Negotiations are still under way to determine which organization will take over the operating costs of Morro Stand State Beach campground, one of 70 state parks that had been scheduled to close this Sunday because of state budget shortfalls.
But until a deal is finalized, the park will remain open, and visitors will not see any service changes other than reductions that have already been enacted, said Nick Franco, state parks superintendent in San Luis Obispo County.
“It would be silly to close the park and open it again in two months,” Franco said.
Proposals to take over the park’s operations have been made by Cal Poly and three nonprofit organizations: the Central Coast State Parks Association, Options Family of Services and the Achievement House. The latter two are groups that help people with special needs.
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Franco said that an agreement could be made with one or a combination of applicants, and for any duration up to five years in length. The final contract will be decided by the director of California State Parks, Ruth Coleman, with recommendations from Franco and his department. Franco could not predict when the final decision will be made.
Under the new contract, any new operator could change prices at the park, with State Parks’ approval.
Franco said it was difficult to assess a precise dollar amount that it costs the state to run the 84-space Morro Strand campground, but that the ballpark estimate to keep it open is $280,000 to $300,00 per year.
As of Sunday, Morro Strand will be one of 25 state parks benefiting from $10 million in stop-gap funds approved by Gov. Jerry Brown — what Franco called a “temporary stay of execution” — to remain open until such operating contracts are finalized.
Morro Strand was the only park in San Luis Obispo County slated to close.
Although the campground is no-frills, with each site containing a fire pit, picnic table and a flat spot for a tent and pad for an RV, it does have utilities, two restrooms and trash receptacles that have to be maintained, as well as the costs of fee collection and endangered-species protection.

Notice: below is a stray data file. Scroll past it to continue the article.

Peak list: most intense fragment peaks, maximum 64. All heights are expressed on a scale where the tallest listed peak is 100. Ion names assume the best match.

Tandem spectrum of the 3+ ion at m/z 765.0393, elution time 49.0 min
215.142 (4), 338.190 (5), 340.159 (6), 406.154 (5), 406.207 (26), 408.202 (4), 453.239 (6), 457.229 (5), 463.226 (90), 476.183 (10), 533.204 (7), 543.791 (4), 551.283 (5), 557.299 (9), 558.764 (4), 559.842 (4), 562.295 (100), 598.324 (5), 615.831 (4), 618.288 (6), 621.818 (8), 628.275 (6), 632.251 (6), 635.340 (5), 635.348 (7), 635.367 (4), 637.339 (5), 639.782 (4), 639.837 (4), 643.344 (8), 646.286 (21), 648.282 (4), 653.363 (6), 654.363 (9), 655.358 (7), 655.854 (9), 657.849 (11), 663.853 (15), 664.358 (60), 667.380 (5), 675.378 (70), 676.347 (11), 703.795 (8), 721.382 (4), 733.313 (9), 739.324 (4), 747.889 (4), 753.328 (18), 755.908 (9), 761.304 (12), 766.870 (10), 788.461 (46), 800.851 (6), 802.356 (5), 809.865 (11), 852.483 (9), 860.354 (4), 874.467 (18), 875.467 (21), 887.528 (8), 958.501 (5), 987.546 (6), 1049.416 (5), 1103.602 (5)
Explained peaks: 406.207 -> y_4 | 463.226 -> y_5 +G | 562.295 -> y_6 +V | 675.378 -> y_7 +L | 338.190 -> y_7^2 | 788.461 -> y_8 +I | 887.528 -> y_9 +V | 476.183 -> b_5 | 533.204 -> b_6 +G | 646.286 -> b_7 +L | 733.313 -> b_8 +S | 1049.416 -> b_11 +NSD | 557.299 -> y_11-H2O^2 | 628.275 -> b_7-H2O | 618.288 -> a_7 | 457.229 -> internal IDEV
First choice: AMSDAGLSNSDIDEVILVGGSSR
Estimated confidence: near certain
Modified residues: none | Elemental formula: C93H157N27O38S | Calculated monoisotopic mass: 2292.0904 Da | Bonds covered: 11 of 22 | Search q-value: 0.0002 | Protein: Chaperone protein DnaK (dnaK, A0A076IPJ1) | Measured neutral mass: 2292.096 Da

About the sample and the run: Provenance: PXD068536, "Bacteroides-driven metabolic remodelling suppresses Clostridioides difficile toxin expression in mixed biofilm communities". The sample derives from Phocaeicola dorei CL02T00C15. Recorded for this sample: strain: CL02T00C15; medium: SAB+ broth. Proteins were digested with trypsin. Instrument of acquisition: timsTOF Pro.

If the park had closed, it could have cost Morro Bay an estimated $2.5 million a year, according to Morro Bay Mayor Bill Yates. That figure is predicated on about 44,000 campers who use the park each year and each of those campers spending about $60 in the local economy.
Yates told The Tribune in late January, after the city was notified of the closure: "We don't care who operates it; we just want it to stay open. It would be tragic for the city to see that campground closed."
Agreements have already been reached at 40 other parks, and four are still slated to close — Benicia State Recreation Area, Gray Whale Cove State Beach, Providence Mountains State Recreation Area and Zmudowski State Beach — though officials were working on finding a way to use some of the new funds to keep them open for a few weeks while deals are sought.
The proposed closure of 70 state parks, nearly a fourth of the State Parks system, was intended to cut $22 million from the parks budget as California struggles to bridge a $15.7 billion deficit.
Because Morro Strand was slated to close, it is not currently possible to make reservations online through www.reserveamerica.com, the website that handles booking for State Parks.
The only way for visitors to camp is to obtain sites on a first-come, first-serve basis. All sites are available. “We were booked solid through April, but there are no reservations now,” said Chris Christensen, president of the Morro Bay Chamber of Commerce.
The Associated Press contributed to this report.